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Paul is a principal consultant at ThoughtWorks. He is enthusiastic about open source in particular. He is known for Dependency Injection (one of its pioneers with PicoContainer), Selenium browser automation (co-founder), Branch by Abstraction and most recently Client-Side MVC frameworks. Paul is a DZone MVB and is not an employee of DZone and has posted 75 posts at DZone. You can read more from them at their website. View Full User Profile

The Cost of Unmerge

03.21.2013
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One of the reasons you’re going to choose a Trunk Based Development (TBD) model, is because you’re doing concurrent development of consecutive releases. Maybe that’s not even your choice as a development team, but the people funding the development work already have a series of big releases planned, and even eighteen months out, they have a clear idea of the order of releases and are planning the marketing campaigns around them, and it’s pretty clear that you can’t delay the start of the each project because of the amount of work needed.

What if the unthinkable happens? Specifically the order of releases is changed or a releases is cancelled, after usability testing shows it as popular be popular with end-users as dirt frosting on a donut.

I think we all know the solution I’ll propose, but lets drill into the problem is we were using non-trunk branching models.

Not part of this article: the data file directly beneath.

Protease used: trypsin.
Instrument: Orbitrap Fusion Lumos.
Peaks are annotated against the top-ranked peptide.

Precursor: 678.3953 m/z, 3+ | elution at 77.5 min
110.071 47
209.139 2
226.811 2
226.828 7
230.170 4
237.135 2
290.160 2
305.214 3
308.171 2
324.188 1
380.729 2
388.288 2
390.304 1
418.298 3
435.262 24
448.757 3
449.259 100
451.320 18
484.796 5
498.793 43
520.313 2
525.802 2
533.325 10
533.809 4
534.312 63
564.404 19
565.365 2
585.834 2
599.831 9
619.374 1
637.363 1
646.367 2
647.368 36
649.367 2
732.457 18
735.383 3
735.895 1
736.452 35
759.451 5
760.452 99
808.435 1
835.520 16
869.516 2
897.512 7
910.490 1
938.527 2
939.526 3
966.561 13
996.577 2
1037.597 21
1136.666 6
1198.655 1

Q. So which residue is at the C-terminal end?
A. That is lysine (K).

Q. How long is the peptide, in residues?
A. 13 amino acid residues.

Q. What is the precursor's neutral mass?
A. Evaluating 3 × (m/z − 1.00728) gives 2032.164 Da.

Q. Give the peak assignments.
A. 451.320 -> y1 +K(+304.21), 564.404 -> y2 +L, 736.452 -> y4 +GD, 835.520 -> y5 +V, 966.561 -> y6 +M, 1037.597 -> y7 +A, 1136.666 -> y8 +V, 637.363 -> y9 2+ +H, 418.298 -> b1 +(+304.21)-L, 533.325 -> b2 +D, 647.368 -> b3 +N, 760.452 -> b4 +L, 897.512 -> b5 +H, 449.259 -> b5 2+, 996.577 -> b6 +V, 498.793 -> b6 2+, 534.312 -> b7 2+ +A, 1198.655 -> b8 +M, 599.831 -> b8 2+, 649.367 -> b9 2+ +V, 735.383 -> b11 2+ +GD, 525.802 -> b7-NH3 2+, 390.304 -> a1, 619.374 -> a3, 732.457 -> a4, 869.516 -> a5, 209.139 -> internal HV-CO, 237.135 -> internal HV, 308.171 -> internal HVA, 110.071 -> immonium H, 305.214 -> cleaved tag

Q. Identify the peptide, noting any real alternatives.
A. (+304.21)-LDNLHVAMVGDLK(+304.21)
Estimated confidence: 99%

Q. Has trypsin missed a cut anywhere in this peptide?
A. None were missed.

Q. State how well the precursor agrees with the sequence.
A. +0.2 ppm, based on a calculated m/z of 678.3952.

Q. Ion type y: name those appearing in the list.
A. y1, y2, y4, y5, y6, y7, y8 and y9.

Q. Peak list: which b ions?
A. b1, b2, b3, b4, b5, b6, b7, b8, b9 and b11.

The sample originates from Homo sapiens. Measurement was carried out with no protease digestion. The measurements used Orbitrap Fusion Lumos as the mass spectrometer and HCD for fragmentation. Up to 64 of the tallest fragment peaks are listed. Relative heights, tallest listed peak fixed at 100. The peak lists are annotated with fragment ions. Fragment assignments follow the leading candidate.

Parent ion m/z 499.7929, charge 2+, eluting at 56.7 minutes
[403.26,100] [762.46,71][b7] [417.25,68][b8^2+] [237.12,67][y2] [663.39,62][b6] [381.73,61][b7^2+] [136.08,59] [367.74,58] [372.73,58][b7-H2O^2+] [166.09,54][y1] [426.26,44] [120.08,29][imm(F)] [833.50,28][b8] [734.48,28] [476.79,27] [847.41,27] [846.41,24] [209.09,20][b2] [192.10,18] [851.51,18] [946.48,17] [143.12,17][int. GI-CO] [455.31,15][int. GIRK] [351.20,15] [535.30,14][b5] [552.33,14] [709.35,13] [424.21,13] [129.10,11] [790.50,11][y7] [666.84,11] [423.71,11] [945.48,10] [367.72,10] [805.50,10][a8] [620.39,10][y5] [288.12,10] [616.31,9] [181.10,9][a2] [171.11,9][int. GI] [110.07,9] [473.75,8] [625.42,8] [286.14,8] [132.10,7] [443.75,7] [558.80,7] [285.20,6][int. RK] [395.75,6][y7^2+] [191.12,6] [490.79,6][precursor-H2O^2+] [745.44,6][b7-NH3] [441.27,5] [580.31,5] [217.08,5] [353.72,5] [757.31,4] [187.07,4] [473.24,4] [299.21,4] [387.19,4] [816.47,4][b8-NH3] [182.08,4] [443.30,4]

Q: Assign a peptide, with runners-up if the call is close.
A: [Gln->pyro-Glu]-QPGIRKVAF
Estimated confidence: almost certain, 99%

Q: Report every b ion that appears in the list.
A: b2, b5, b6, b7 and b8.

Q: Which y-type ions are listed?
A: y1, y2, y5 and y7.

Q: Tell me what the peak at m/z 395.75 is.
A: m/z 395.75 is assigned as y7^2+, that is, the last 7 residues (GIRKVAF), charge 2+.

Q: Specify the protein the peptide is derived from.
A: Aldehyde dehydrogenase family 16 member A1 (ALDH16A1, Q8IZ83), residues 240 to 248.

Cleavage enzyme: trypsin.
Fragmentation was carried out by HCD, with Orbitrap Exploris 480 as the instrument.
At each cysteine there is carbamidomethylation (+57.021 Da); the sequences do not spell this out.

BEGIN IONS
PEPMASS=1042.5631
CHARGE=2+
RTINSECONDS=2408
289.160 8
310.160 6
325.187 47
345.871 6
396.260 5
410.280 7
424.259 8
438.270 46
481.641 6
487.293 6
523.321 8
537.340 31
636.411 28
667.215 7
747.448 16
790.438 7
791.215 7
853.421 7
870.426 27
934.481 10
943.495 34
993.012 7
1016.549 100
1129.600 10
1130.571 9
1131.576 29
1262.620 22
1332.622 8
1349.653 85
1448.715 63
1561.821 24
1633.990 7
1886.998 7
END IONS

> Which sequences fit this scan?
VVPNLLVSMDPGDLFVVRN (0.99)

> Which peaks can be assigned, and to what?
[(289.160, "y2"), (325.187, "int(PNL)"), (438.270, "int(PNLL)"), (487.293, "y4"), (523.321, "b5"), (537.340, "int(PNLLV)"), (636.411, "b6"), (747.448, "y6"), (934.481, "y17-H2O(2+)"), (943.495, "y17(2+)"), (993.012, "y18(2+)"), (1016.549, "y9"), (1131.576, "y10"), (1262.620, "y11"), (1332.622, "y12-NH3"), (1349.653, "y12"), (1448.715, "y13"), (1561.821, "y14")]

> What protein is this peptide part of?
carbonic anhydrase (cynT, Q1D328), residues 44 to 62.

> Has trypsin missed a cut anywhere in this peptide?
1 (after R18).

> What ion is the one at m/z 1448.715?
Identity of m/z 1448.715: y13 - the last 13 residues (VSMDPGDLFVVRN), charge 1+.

Cascading branches.

Remember: Your development teams are all working concurrently.

In this model the release 1.0 project team has it easiest. They just work towards their completion. Periodically though the release 1.1 project team take merges (everything, not just cherry-picks). Mostly likely a dev-pair will work for between half a day to a couple of days to run through all the merge conflict resolutions. This is especially true if the changes were happening to the same parts of a web page, or the same classes. It’s also true if the team has been authorized to do refactorings as they go. If the ‘hit’ is taken weekly it’ll be longer, whereas daily merges from ‘upstream’ might be easier. Then again if the 1.0 team is 30 people, and the 1.1 is 20 people, then there is a likelihood that somebody in the 1.1 team is permanently arbitrating over merge activities. At least, that’s true for high-throughput teams.

Release 1.1 being cancelled, or being re-sequenced after what would have been release 1.2, is pretty much a nuclear option. Specifically is it pertains to part finished projects and merges you wish you’d not made. If either of those happens you’re going to have some down-time for development while many dozens of people are involved in work to neutralize (temporarily or permanently) work that’s been merged to 1.2 (and/or 1.3), then start merging that ‘neutralization’ again. This is the “unmerge” that is costly of the article title. The internal customer paying for the dev work, wonders why from their point of view, dev work essentially stops for a week or a month, yet salaries are still being paid.

It need not be a whole release that is scrapped or resequenced, it could be just some aspects of it.

Classic ClearCase Branching